Hiscox: Sonic love feast and auditory circus, After Dayton revels in the shimmer of sound and joy of the well-chosen word. Your poems often create new language partnerships that remind me of the work of kennings in Old English poetry, but without the formula. Can you talk about your relationship to sound, and how it might feed into what you see as your “voice.”
Carrier: “Sonic love feast and auditory circus”—I like that. I have this image of words as acrobats somersaulting across the floor or trapezing through the air of a circustent or as clowns cramming into a Volkswagen Beetle. I think I’ve had this image for some time, before you presented it to me.
In many ways sound is everything. I’m the kind of poet who will say that a poem isn’t complete until its read aloud. I suppose this stems from my connection to music and from the fact that I adore the lyric poem.
A friend recently commented on the luxuriousness of After Dayton’s words, particularly those in the “Azalea” poems, and that, in reading them she was compelled to read aloud. I told her that that was one of the highest compliments she could give this poet.
Kennings are a favorite device of mine, though most of the kennings in the book are visual rather than aural, meaning that many of the fusings, neologisms, occur with words that would occur together naturally, usually an adjective + noun construction. Radiotower, avantgarde, pickuptruck, firefighter. As opposed to the metaphor found in a kenning such as wound-hoe.
I kenning any combination of words in which standardusage requires a hyphen. I don’t like hyphens very much. They seem, for all their want to unite words, and thus ideas, to only drive them apart, like a wedge.
Sound and my “voice”? I’m fascinated with language and utterance, the ability to form words with the mouth, produce meanings, conjure objects, through nothing more than the manipulation of breath through the larynx and mouth.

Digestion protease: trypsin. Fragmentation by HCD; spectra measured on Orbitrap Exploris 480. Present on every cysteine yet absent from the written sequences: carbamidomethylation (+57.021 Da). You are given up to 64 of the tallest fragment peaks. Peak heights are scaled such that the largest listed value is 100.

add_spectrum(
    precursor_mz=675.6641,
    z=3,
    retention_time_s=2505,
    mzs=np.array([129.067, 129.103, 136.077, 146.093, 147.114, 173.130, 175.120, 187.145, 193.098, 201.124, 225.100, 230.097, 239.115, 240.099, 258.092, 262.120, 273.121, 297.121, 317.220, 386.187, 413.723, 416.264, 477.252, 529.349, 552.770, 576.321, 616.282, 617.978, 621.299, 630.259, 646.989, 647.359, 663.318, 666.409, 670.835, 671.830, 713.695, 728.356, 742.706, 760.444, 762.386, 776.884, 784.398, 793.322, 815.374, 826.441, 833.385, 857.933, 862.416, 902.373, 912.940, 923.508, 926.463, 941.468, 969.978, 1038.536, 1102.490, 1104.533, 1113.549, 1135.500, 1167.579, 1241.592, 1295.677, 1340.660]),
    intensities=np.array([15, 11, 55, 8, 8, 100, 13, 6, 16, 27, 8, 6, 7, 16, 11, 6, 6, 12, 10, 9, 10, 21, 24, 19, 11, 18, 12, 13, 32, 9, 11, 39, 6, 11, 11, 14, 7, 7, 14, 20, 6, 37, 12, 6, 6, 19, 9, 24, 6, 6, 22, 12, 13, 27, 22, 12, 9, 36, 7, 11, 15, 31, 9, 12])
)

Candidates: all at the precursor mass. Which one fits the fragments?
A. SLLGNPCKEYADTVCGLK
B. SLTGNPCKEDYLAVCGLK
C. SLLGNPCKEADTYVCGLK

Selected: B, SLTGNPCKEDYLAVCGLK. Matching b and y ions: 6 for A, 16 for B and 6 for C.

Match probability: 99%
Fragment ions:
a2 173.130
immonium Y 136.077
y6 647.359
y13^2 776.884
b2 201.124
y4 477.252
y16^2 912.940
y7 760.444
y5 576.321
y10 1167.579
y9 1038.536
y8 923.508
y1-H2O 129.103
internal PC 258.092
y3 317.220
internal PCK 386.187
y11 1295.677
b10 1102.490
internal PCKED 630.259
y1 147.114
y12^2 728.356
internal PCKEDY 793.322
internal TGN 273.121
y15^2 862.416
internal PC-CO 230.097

One of my favorite televisionmoments is in The X-Files’ episode “Jose Chung’s From Outer Space.” This speaks to my relationship to sound, repetition, language, metaphor, and poetry generally. Jose Chung is writing a book about alienabduction, and in interviewing Scully, he expresses his appreciation for hypnosis, despite its status as a questionable technique, given that no one knows how it works. Chung says to Scully: “… I'm fascinated how a person's sense of consciousness can be... so transformed by nothing more magical than listening to words. Mere words.”
Hiscox: This book exists in such a strong frame: structurally sound with inner bracings that deny a collection. More conceived than compiled. I’m wondering where the loose ends that didn’t arrive between these covers are headed. What’s beyond After Dayton?
Carrier: It’s interesting you feel After Dayton is more conceived than compiled. Honestly, the book is both conceived and compiled.
I had some poems, and I put them together. I weeded out those that felt redundant or overkill and left those that seemed to speak to each other.
The repetitive structures in the poems, e.g. the same title for multiple poems, the use of anaphora in multiple poems, repetitive imagery, make for the inner bracings. And that’s what I’d wanted when I put the book together.
As for the loose ends, they’re headed into another manuscript similar to After Dayton in design, but different from it in tone.
Hiscox: After Dayton creates an unexpected harmony of the well-versed moment (“I keep coming back to your penelope weave,/”) and the unashamedly contemporary (“…the miniature travelkits, phonecards, ephedrine.”). The mix is sacred spiked with profane, or vice-versa. It strikes me as markedly new millennium at the same time it is unique on my shelf nine years in. What do you see as the current challenge for poets, and where is that big behemoth we call “American Letters” headed?
I think our challenge is to write interesting poems, poems that push the envelope, that question what a poem is and can be and it might be read, poems that engage the world socially, politically, and economically, that speaks to both poets and nonpoets, artists and nonartists.
Our challenge is to write, read, breathe, and bleed poems while finding a way to afford a mortgage and health insurance.